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The Loudly Desperate

I’m rather jealous of Thoreau’s men of quiet desperation.  I generally experience my desperation loudly, obviously, flagrantly.

Yes.  I lead a life of loud, flagrant desperation.  Some days I wonder if others will smell it on me the way dogs supposedly smell fear. Perhaps I believe that keeping it quiet will be unhelpful; that sharing is purging.

I have not gotten many wrinkles in middle age, except for two deep creases between my eyebrows.  I don’t think that’s a coincidence.  It’s like my face is trying to announce, “There are things to be concerned about, and I’ve been trying to address them by thinking really deeply about them.  And being loudly desperate.”

A Poem, of Sorts

a poem, of sorts, that was in my head this morning:

I try to be clever
but I exhale crumpled moth wings

A brain can ache
like a stomach can ache –
it’s when you can’t escape your own self

The other night I went to fold the laundry
and I didn’t want to do it
and I didn’t want to not do it –
how can this be?

my biggest fear is not death,
but being sent into outer space
alone
to a place where I discover bodies do not die.

You Better Not Pout

While driving in to work this morning I was realizing I’ve experienced several different phases of close surveillance.

As a youngster, it was Santa: he sees you when you’re sleeping, he knows when you’re awake, yadda yadda.  Earn valuable prizes yearly for obedience and self-control.

After that was busted open, I believed it was a Judeo-Christian God spying on me: watching me half-ass practicing piano; shaking his head as I talked back; possibly snorting at my lame church confessions (I couldn’t really keep track so I guessed based on what I figured most kids my age were doing wrong).  But then I grew into an agnostic who has a sense that it’s unlikely anyone is keeping such a close tally and if they are, I find I don’t much care what their opinion is.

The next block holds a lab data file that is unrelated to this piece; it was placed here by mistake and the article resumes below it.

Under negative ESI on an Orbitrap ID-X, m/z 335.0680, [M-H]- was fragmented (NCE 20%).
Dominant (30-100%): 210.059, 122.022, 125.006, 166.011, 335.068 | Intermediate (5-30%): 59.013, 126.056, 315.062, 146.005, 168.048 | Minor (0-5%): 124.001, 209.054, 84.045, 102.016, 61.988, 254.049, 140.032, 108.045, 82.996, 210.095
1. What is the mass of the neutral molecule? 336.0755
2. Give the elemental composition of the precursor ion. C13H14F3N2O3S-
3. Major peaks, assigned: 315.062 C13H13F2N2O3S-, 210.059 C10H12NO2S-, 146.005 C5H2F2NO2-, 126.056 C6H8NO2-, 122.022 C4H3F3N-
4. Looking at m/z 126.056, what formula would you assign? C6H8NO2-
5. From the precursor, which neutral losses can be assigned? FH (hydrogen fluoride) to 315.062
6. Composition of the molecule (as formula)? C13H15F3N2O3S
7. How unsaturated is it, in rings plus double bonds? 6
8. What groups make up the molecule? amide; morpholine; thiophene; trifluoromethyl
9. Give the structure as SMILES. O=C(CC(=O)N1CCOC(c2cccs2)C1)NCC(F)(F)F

But now….now,  it’s the scariest viewer of all.  My kid.  She doesn’t see everything, of course.  But she sees plenty and she’s watching closely.  For hypocrisy and discrepancy.  For lessons.  The biggest difference, and the scary bit, is that I didnt have to be held responsible for influencing Santa’s and God’s paths.  They would not potentially base poor decisions or family negotiations on my actions.

My Books, My Sirens

When I was younger, I tried to close the gap between desire and reality by planning to work hard, work harder, make lots of money.  I figured the only other option was to want things less and that didn’t seem feasible.  It turns out, I found the first method difficult and generally unsustainable, given the age discrimination most of us will face at some point – meaning, our earnings and earning potential could not incline upward for our entire working lives.

The decrease in wanting things was less tricky than I’d expected.  After a while, when you’re no longer in the habit of shopping for entertainment or expecting new stuff to tirelessly parade into your home, you have trouble remembering why you felt these twinges and pulls at all. Of many things, anyway. I’m no minimalist, for sure, but I suspect even minimalists are susceptible to the Siren song of some particular thing.  I can assess so many things with a practical eye and not buy.  Sometimes all I need is to walk around a store with the item and this cures me – turns out I just needed to spend a little time with that thermos or scarf, not to carry it home, and I put it back.